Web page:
Last Christmas, we were filled with distress by a column by writer Manuel Vicent. The text, titled El tiempo (Time) and originally published in EL PAÍS in 2009, went viral during the holidays, perhaps because only when the routine is interrupted do we find a few seconds to attend to issues like those raised by the writer. “Time does not exist,” Vicent begins. “Time is only the things that happen to you. That’s why it passes so quickly when nothing happens to you anymore.”
Time is a problem that has always occupied philosophers, physicists, mathematicians, theologians, filmmakers, farmers, basketball players, musicians and writers — in other words, everyone — and its nature has been the topic of thousands of discussions. One of the most famous was the one between physicist Albert Einstein and the philosopher Henri Bergson in 1922, a debate that kept the entire press of the time in suspense. In the end, the scientific view of the former prevailed, but the feeling of overwhelm, as well as the distress caused by time never being enough, continued to grow throughout the 20th century.
The truth of the matter is that our experience of time has less to do with physics or metaphysics than with the way our societies are organized. Ever since Shakespeare put the phrase “The time is out of joint” in Hamlet’s lips, as we have accumulated technologies and contracts, things have only gotten worse.
Social acceleration: Two sides to a phenomenon
Hartmut Rosa is one of the authors who have best described the relationship of contemporary societies with time. In essays such as Alienation and Acceleration, he argues that social acceleration is an obstacle to the fulfillment of a good life and that we are dominated and repressed by a temporary regime that could be disputed and transgressed, because, although it may seem that way, it is not a natural force beyond the reach of politics. In short: we feel that the hours are losing substance because they contain more and more activities, and our pace is so frenzied that it even overwhelms our ability to perceive everything that happens to us in an orderly manner.
On the other hand, if culture seems stuck in nostalgia (the so-called retromania) it is because the endless demand for novelty — from digital platforms, for instance — has surpassed the imaginative capacities of the creators, who, paradoxically, have had to look back in order to keep the number of yearly productions growing: in film, new installments of movies that already existed; in music, covers of the biggest hits of the past.
Rosa uses the timely example of a debilitating cold to illustrate how there are phenomena that, despite the widespread acceleration, cannot be compressed in time, and insists that the causes of this acceleration are always social: technology facilitates it, but most of all it would be caused by the competition between contemporary professionals (in modern societies the status of an individual depends on their performance) and by the desire to accumulate varied experiences within a finite life (now that a religious belief in another life after death is no longer the norm).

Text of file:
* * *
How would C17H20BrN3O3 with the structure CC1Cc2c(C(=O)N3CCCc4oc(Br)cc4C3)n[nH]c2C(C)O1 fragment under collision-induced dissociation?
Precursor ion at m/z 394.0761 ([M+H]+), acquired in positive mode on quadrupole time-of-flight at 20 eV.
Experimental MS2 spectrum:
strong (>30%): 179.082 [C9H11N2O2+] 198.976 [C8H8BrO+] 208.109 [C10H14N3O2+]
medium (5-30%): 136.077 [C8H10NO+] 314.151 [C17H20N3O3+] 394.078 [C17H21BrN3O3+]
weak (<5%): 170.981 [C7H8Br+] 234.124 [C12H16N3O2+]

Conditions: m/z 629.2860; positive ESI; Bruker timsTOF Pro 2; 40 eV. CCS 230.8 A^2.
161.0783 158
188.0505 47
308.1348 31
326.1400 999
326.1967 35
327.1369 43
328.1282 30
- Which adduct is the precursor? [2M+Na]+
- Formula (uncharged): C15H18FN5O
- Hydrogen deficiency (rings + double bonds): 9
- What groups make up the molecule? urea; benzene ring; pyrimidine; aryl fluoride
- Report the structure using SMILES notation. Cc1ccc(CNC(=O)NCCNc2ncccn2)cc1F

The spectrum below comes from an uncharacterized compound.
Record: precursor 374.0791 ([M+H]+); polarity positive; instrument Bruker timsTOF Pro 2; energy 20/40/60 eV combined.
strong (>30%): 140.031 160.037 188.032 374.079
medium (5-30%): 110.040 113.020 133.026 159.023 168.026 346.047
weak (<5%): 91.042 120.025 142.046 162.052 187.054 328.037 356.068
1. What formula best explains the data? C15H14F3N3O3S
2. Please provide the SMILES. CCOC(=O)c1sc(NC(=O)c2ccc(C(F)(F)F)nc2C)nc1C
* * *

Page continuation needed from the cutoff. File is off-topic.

Andrea Genovart is the author of Consumir preferentemente (Best before), a novel whose protagonist shares a trait with all the young people of her generation: the feeling that, both literally and metaphorically, she is always late. The writer confirms that, today more than ever, “we experience time in a problematic way and with many contradictions.” “We complain that we don’t have time,” explains Genovart, “that everything is fleeting and passes us by. But at the same time, we ourselves operate by a logic of productivity and don’t feel comfortable with ambiguity, suspension, patience or waiting, which are things that resist accelerated temporality. In the end we are not at ease with any of the forms of time.”
For his part, Miguel Ángel Hernández, teacher of art history and author of El don de la siesta (The art of the siesta), practically a pamphlet against haste and in favor of snoozing, points out that “the reflection on the transience of time and evanescent time is purely baroque,” and explains that “what would be typical of modernity is not the awareness of the end, but an elimination of the time necessary to think about the end. The assembly line time does not allow pausing and thinking, it does not allow metaphysical time, and the pause is essential to break free from of that repetitive, almost cinematic time, and to be able to experience what Byung Chul Han calls the aroma of time.”
The fear of being left behind
Hartmut Rosa is categorical: social acceleration is a totalitarian, omnipresent regime that terrifies those who are subject to it (that is, all of us). Our lives are subject to countless deadlines, calendars, schedules and other temporal limits that serve as a silent set of rules whose unfulfillment could leave us behind. And the fear of being left behind (unemployed, sick or unable to keep up) is what pushes us to accelerate and to use for productivity every moment of what could have been free time.